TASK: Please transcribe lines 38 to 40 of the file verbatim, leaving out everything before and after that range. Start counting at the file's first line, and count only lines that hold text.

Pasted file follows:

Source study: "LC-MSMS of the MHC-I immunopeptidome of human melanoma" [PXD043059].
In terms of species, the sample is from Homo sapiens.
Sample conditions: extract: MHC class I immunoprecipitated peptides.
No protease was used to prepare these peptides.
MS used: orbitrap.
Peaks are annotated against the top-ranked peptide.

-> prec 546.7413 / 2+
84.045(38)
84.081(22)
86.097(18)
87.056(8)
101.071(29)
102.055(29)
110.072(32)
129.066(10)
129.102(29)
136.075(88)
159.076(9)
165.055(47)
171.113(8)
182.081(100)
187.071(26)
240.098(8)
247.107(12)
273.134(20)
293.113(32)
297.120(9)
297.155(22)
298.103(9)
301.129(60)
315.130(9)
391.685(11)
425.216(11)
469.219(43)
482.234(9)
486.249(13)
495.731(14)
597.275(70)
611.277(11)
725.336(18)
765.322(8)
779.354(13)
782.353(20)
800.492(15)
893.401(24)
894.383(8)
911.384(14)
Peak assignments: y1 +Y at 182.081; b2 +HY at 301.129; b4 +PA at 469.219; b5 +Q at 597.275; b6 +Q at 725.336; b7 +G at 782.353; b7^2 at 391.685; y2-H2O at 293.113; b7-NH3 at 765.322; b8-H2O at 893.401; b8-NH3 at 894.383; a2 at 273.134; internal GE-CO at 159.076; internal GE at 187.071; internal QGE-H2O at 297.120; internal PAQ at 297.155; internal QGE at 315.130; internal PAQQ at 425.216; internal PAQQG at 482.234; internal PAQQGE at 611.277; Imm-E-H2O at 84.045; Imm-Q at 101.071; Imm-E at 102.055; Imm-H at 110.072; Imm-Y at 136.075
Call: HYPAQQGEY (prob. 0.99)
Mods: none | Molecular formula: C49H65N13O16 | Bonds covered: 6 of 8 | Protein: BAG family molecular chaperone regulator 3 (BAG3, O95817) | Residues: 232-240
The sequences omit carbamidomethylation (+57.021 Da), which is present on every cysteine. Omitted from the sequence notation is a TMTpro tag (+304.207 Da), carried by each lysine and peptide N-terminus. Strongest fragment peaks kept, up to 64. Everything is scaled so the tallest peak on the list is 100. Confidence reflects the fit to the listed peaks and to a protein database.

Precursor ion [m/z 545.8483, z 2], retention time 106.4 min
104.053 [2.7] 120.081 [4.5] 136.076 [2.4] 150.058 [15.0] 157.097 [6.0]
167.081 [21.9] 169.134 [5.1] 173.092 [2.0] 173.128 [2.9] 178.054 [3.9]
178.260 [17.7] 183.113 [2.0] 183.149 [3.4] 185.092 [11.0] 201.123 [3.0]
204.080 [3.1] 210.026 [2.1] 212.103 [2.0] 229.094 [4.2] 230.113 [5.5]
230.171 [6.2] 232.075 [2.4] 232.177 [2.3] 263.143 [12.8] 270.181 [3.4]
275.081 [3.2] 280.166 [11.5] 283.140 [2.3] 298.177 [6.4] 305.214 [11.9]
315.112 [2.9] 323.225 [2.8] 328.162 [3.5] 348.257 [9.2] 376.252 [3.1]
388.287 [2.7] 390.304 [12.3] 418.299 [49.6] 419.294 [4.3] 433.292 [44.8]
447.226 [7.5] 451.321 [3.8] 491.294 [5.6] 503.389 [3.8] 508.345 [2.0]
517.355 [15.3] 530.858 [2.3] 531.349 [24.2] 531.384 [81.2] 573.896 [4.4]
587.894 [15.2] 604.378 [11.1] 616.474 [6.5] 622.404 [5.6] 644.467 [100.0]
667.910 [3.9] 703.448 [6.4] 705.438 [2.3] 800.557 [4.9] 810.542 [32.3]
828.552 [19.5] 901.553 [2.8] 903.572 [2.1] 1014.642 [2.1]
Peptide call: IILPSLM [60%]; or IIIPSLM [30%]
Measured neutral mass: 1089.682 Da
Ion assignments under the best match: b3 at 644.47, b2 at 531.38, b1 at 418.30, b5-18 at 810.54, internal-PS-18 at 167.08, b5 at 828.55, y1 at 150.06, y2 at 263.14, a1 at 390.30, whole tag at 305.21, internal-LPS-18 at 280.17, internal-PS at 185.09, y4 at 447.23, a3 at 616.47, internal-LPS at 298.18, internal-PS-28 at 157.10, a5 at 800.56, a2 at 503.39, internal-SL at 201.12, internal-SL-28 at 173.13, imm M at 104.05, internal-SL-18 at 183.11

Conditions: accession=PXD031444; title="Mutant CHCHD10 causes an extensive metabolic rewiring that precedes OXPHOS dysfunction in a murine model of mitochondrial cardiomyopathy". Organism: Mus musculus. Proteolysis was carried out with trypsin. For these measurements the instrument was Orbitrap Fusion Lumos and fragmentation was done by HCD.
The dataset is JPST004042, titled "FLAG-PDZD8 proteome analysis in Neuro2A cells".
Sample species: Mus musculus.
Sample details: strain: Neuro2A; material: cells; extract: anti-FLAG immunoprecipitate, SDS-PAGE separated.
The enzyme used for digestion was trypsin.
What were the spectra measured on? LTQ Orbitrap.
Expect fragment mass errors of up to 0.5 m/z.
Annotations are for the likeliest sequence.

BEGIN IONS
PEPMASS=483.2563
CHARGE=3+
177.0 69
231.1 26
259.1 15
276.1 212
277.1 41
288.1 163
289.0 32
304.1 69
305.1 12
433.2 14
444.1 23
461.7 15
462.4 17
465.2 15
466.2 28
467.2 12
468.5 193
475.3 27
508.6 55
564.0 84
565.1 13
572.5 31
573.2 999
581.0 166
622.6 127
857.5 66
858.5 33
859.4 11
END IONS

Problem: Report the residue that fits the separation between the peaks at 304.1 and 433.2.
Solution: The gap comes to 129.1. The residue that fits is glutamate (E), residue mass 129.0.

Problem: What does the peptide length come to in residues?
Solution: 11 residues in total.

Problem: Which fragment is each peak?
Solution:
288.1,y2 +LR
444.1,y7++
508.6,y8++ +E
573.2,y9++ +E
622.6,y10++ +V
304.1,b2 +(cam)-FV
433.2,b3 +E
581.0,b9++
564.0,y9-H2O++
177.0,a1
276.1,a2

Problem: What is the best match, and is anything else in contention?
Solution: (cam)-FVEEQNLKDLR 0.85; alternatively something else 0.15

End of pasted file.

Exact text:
597.275(70)
611.277(11)
725.336(18)